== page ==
Retired Supreme Court Justice John Paul Stevens, having spent much of his career trying to interpret the Constitution away, now wants to change it. He has written a book entitled Six Amendments: How and Why We Should Change the Constitution. He has published an op-ed piece on how he thinks the Second Amendment can be “fixed” by adding five simple words. See them, along with some thoughts, after the jump.From John Paul Stevens, The five extra words that can fix the Second Amendment – The Washington Post (an article that gives his reasoning and the context for his proposal):
“A well regulated Militia, being necessary to the security of a free State, the right of the people to keep and bear Arms when serving in the Militia shall not be infringed.”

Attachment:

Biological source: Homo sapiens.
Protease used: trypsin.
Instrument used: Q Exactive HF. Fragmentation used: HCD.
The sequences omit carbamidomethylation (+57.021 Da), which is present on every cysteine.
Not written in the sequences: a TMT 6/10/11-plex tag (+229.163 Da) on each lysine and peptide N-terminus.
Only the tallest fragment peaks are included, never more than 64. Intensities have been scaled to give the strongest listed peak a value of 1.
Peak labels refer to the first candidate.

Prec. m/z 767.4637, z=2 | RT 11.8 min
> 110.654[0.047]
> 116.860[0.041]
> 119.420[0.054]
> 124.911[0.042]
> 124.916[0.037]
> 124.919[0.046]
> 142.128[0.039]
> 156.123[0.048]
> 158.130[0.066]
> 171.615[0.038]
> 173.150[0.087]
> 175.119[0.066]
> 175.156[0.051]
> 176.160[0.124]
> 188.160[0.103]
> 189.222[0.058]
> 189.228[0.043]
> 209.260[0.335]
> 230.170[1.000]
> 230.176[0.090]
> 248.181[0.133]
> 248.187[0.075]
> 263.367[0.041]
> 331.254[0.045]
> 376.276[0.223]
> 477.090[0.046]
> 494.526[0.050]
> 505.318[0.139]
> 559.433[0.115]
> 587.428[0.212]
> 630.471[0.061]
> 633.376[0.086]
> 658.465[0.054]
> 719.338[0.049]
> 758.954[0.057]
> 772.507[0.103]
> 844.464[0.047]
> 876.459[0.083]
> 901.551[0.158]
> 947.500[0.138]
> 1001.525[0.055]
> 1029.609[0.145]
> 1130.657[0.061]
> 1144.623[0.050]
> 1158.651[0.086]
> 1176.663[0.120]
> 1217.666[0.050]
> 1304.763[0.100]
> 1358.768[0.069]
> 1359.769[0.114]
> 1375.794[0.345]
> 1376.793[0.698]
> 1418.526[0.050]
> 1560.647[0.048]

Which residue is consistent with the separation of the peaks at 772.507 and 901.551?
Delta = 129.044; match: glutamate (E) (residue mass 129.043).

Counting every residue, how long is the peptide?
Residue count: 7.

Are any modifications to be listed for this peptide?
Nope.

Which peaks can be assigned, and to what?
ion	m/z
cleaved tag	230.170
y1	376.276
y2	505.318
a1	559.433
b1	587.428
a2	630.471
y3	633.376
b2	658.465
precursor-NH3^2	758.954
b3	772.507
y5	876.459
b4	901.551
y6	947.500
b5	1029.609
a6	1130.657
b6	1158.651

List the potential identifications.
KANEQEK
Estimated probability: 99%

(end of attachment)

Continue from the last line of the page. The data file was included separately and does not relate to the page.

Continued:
But a militia means that its members bear arms. Why would there need to be an article in the Bill of Rights that says militia members can carry weapons? Surely the original language says that the people need to keep and bear arms so that there can be a militia. Not that there needs to be a militia to permit people to keep and bear arms.I am curious, though, about the militia provision. If the Constitution says that a militia is “necessary,” shouldn’t we have a militia? That military organization of trained citizens only mobilized when there is a need was an alternative to a standing army, which many considered to have the potential of being misused by tyrants. Even during the Civil War, units on both sides were basically local militias–which went by the name of their states and localities–that came together under a higher command. Now we have a vast, expensive, powerful national military establishment. Are any libertarians and strict-construction Constitutionalists concerned about that?